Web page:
The Allemande flows elegantly with just enough rhythmic step to keep its dance origin in mind — and in gently tapping toes. The volatile, highly kinetic Courante varies its 8th note patterns with volleys of 16ths and gigue-like triplets. As in all of the suites, the Sarabande is the emotional center. Here though, it is tender and exquisitely refined rather than pained or otherworldly, characterized by its aristocratic dotted rhythms and mellow harmony.

The vigorous Bourrées are probably the best-known portions of this Suite as excerpts. The first is zesty and athletic, the miniature second one an affecting contrast with a hesitating, syncopated gait. The concluding Gigue is as earthy and robustly muscled as the first Bourrée and even more intricately patterned in its 12/8 moto perpetuo flights.
© 2016, John Henken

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BACH: Suite No. 5 in C minor, BWV 1011

Suite No. 5 in C minor, BWV 1011
Composed c. 1720, 25 minutes

For Bach, C minor was a key for pain and suffering, and this is the toughest and most serious of the suites. (Bach also arranged this Suite for lute, BWV 995.) Bach further darkens the sonority with a scordatura tuning, lowering the top A string to G. The Prelude is in two parts, the opening gravely ceremonial in the French style and duple meter, followed by a gigue-like dance in triple meter. But this is a dance of death, relentlessly pushed to a crushing climax on a diminished seventh chord, before finding its chromatic way to the safe haven of C major. The Allemande continues this heroic epic, with multiple-stopped chords on most downbeats anchoring the struggle. The Courante is also weighty in the French manner and also rooted by dense multiple-stopped chords.

In the Sarabande, however, there are no multiple stops, and the steady rhythmic movement is almost placid. But the haunted harmonies implied by this entirely linear piece are achingly dissonant, and the line is stressed almost to breaking by disjunct leaps. Multiple stops return with the stamping tread of the first Gavotte, in clear contrast to the flowing triplets of the second Gavotte. In the bumptious Gigue, some unsettling rhythmic irregularities to remind us of the past struggles.
© 2016, John Henken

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BACH: Suite No. 2 in D minor, BWV 1008

Suite No. 2 in D minor, BWV 1008

Composed c. 1720, 20 minutes

The somber darkness — serious, not operatically dramatized — that characterizes the Suite No. 2 is immediately apparent in flowing, asymmetrically patterned music. Bach uses actual sequences sparingly, as linear intensifiers, preferring to manipulate small motifs such as the opening rising triad, which is strikingly expanded about a two-thirds of the way through, leading to a pause on a dominant seventh chord. The ensuing bars are basically an interrupted cadence chromatically elaborated, with an emphatic chordal close. The stately Allemande that follows also plays with rhythmic variations, although without the Prelude’s sense of suspended time. The vigorous Courante is even more clock-bound, reveling in kinetically measured, corporeal time: the music of the spheres as celestial ballet.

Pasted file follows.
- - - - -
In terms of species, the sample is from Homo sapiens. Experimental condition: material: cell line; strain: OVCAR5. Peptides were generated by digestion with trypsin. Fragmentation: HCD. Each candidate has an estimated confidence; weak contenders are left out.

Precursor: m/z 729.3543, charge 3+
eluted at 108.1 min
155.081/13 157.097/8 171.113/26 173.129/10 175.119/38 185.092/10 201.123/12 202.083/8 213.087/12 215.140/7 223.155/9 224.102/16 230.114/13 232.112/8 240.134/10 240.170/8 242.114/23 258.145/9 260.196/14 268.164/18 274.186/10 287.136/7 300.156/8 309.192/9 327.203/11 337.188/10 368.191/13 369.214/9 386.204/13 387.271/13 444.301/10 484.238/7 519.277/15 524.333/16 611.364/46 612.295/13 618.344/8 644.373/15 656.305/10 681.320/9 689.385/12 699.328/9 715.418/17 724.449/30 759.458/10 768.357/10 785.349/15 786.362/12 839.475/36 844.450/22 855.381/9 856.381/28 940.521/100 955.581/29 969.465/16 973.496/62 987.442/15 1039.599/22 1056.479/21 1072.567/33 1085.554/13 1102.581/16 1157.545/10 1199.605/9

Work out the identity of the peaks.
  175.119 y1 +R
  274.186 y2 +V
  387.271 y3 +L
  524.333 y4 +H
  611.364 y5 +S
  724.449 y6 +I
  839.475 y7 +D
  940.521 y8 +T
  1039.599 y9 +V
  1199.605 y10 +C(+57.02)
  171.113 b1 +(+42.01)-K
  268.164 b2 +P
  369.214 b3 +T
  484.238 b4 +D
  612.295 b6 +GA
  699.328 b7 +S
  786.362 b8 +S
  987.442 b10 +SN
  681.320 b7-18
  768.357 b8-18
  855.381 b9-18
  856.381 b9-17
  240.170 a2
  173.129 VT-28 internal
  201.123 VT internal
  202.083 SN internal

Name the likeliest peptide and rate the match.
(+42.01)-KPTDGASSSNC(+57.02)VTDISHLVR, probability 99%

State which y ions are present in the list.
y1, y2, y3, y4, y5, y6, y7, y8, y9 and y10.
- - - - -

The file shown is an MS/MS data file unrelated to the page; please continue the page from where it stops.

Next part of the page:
Again, the Sarabande is not just the chronological center, but also the emotional and spiritual pivot. Here it is the most transcendent, soul-plumbing movement, but also the most physically embodied in double (and triple) stopping and ornamentation. The first Menuetto picks up that physicality with solemn gusto, firmly rooted in chordal harmony and dance accents. The light, bright Menuetto II is in D major, and Bach emphasizes the contrasting mode immediately, beginning with a trill on F-sharp.

As robust — even joyful — and unbuttoned as music in D minor can probably be, the final Gigue audibly guides dancing feet while quickening hearts. It is the most recursively sequenced music in the Suite and the most extrovert, zestily absorbed in the moment.
© 2016, John Henken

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BACH: Suite No. 1 in G major, BWV 1007 (c. 1720)

Suite No. 1 in G major, BWV 1007

Composed c. 1720, 18 minutes

Like the C-major Suite, the one in G gets many of its motivic impulses and gestural tricks from exploitation of the cello’s open strings. This is immediately apparent in the rocking Prelude, its first bars swinging over the open G string. Bach drives the movement to its emphatic final cadence with a tight dance around the open A string, which he unbuttons in a variation of the opening passage, now over the dominant D string.

The Allemande is gracious and flowing, in contrast with the playful bounce of the Courante. This is the shortest of the Suites, and its Sarabande is uncommonly compact. But Bach packs a fully evolved harmonic world into just two eight-bar phrases, a richly detailed world that spins on a characteristically Bachian spiritual axis. The first of the Menuettos is a blithely leaping affair. Its partner, however flips to the minor mode with elegant restraint. To close, Bach offers a seemingly conventional take on an Italian gigue. But its second section is expanded with harmonic detours and feet-baffling rhythmic hiccoughs.